SAN DIEGO -- The strained right hamstring that caused Padres shortstop Everth Cabrera to miss 15 games earlier this season is still giving him fits.
But, according to Padres manager Bud Black, it's a different area of the hamstring that's giving him fits this time.
"The first hamstring injury was up a little higher," Black said Thursday. "According to [head trainer Todd Hutcheson] it loosened up a little yesterday. We're being cautious. We hope it's not a DL situation."
Cabrera was out of the lineup on Thursday for the third consecutive day with Jerry Hairston Jr. -- who has hit home runs in each of the past two games -- starting for him.
"He's feeling better but is still sore," Black said. "We're still hopeful this resolves itself in the next day or so."
Cabrera was originally placed on the 15-day disabled list on April 30 with the injury to his hamstring (retroactive to April 27). He was activated on May 14.
Padres' Bell longs for adventure-free save
SAN DIEGO -- At this point, Padres closer Heath Bell would give about anything to work a drama-free, 1-2-3 scoreless ninth inning.
So far this season, it's only happened twice in Bell's 21 appearances.
On Wednesday, he suffered his third blown save of 2010 as St. Louis tied the game in the ninth inning. The Padres went on to win the game, 2-1, in 13 innings.
Of his 13 saves, none has come when Bell has worked a 1-2-3 ninth inning. It's been enough to drive him a little crazy.
"Can I go 1-2-3? I get the job done, but I think I must be a drama queen," Bell said. "I'm going to make them work as hard as I can. They're going to make me work as hard as I can. These guys have my number. These guys know how to hit."
Sure enough, Bell is 0-2 with three blown saves in his career against the Cardinals with a 9.64 ERA.
Last season, Bell had 17 1-2-3 innings with saves in 14 of those games.
Bell was charged with an earned run on Wednesday, though if rookie center fielder Luis Durango had kept a ball hit by Skip Schumaker in front of him and allowed a single and not a double, the results might have been different.
In a blown save against the Astros on May 9, Bell was dinged for an unearned as an error by shortstop Jerry Hairston Jr. led to the winning run.
Hairston learning ins, outs of PETCO
SAN DIEGO -- It's been well-documented that PETCO Park can provide plenty of challenges for hitters, but it seems that first-year Padres infielder Jerry Hairston Jr. is starting to get the handle on how to attack the notoriously pitcher-friendly ballpark.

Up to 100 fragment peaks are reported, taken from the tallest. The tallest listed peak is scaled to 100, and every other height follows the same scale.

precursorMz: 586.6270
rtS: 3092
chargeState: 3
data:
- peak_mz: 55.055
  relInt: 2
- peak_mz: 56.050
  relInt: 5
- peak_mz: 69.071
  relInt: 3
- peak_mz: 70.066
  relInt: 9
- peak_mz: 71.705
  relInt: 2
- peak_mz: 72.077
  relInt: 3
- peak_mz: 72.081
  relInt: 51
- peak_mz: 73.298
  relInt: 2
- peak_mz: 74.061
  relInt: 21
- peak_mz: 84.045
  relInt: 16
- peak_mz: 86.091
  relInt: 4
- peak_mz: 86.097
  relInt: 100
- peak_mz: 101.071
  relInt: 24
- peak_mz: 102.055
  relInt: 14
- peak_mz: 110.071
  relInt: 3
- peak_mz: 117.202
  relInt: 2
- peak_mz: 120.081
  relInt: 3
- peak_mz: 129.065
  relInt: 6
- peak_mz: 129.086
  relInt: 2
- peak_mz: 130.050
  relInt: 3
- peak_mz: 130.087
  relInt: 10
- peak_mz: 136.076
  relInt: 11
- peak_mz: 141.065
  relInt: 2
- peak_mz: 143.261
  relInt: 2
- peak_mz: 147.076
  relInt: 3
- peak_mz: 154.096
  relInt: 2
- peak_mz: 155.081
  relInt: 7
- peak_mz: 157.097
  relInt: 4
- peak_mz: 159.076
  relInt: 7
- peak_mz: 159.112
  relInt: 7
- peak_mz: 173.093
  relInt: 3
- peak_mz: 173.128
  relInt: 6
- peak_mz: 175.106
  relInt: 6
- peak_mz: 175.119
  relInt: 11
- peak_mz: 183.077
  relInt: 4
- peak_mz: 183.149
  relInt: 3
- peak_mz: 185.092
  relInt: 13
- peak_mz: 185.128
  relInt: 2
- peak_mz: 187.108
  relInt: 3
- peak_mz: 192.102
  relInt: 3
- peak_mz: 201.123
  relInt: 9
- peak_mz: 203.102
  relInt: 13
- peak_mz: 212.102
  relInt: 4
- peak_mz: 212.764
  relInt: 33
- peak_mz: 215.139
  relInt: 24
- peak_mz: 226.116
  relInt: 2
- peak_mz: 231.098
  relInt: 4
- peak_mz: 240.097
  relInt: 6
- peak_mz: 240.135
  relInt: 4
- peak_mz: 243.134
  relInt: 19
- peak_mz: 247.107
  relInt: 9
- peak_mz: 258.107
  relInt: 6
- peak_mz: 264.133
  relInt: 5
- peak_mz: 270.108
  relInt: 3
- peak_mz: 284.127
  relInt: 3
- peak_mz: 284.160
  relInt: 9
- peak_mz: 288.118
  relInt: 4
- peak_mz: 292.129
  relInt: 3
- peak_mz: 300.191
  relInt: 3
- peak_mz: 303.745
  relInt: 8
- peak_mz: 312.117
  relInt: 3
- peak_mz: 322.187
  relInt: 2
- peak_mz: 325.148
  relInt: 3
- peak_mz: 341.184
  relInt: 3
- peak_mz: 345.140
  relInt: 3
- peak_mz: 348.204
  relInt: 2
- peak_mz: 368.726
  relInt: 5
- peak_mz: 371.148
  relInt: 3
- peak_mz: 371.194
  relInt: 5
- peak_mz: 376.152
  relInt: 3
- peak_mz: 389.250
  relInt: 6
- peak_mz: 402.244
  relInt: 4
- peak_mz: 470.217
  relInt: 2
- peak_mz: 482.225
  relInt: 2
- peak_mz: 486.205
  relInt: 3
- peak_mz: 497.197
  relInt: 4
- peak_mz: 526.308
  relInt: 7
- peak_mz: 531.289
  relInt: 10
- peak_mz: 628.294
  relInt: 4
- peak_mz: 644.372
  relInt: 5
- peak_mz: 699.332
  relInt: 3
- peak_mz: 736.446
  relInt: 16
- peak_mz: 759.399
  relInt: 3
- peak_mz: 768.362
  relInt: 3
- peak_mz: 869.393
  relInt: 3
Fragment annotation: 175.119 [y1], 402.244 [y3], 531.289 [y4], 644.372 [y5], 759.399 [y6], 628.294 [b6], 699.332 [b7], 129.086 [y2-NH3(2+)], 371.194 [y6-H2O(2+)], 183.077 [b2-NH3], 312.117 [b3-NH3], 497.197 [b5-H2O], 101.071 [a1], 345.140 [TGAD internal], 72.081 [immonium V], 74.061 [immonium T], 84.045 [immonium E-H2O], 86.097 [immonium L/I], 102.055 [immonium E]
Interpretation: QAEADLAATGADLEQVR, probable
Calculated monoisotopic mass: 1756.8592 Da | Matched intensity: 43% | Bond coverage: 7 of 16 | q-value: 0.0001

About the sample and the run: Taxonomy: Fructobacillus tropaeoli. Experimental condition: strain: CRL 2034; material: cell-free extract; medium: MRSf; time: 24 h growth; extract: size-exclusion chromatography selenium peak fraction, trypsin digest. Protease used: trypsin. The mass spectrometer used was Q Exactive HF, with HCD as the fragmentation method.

Hairston's first two home runs of the season in back-to-back games against the Cardinals both turned out to be game-winners for San Diego, but both solo shots were pulled into the left-field bleachers, which Hairston said hasn't been his typical approach to hitting.
"The last couple years, I've really prided myself on going the other way, driving the ball, and it's killed me here," Hairston said. "It breaks your heart when you're out. You try to stay with your game plan and you just try to hit the ball hard, and sometimes you catch it."
Going into Thursday's series finale, Hairston is 3-for-8 with two of the four total RBIs between the teams in addition to scoring two of the Padres' three runs. His walk-off homer on Wednesday night ended a 13-inning contest.
"It's so hard to hit a home run here, especially at night," Hairston said. "I knew I hit it well, but this ballpark sometimes holds these balls. I know I've hit a couple I thought were gone, but they were caught earlier this year, so I'm glad it went over."
Of course, Hairston's brother and Padres outfielder Scott Hairston is also plenty familiar with hitting at PETCO Park and is a rare player who has found a good amount of offensive success.
Scott Hairston, who is on the disabled list with a hamstring injury, has a career batting average of .285 at PETCO Park, which is a big reason why he was brought back to San Diego in January as part of the trade that sent Kevin Kouzmanoff to Oakland after Hairston was dealt to the A's in 2009.
Scott Hairston said he has shared advice with his brother on how to approach PETCO Park and that he was happy to see his brother get the two biggest hits so far in the series with St. Louis.
"Balls that you hit high up in the air tend to get knocked down, so I told him, 'Just concentrate on hitting line drives and you'll do well,'" Scott Hairston said. "It's sort of an adjustment that you have to make as a player when you come over here. I'm just happy [Jerry's] starting to feel more comfortable. His swing is getting a lot better and he's starting to hit the ball."
Heads-up double play helps Padres
SAN DIEGO -- The double play is known as a pitcher's best friend and Padres reliever Ryan Webb was able to escape trouble in the 11th inning of a game Wednesday night against the Cardinals with the help of a very unconventional play that quickly erased two runners.
With Colby Rasmus on third base and Yadier Molina on first with no outs, Skip Schumaker hit a grounder to second base. David Eckstein immediately fired the ball to catcher Yorvit Torrealba, who tagged Rasmus out while he was trying to go back to third base. Torrealba then tossed the ball to shortstop Jerry Hairston Jr., who tagged Molina out while trying to advance to third.
"I knew if I threw a sinker, the way our guys are playing defense, we could have a play at home," Webb said. "That was just a great defensive play right there. Unbelievable. I'm speechless. That was awesome."
That wacky play essentially squashed any chances of a St. Louis scoring threat for the remainder of the game, as Ryan Ludwick flied out to center to end the 11th and then Padres reliever Edward Mujica came on and threw two perfect innings in the 12th and 13th.
Corey Brock is a reporter for MLB.com. Gina Mizell is an associate reporter for MLB.com. This story was not subject to the approval of Major League Baseball or its clubs.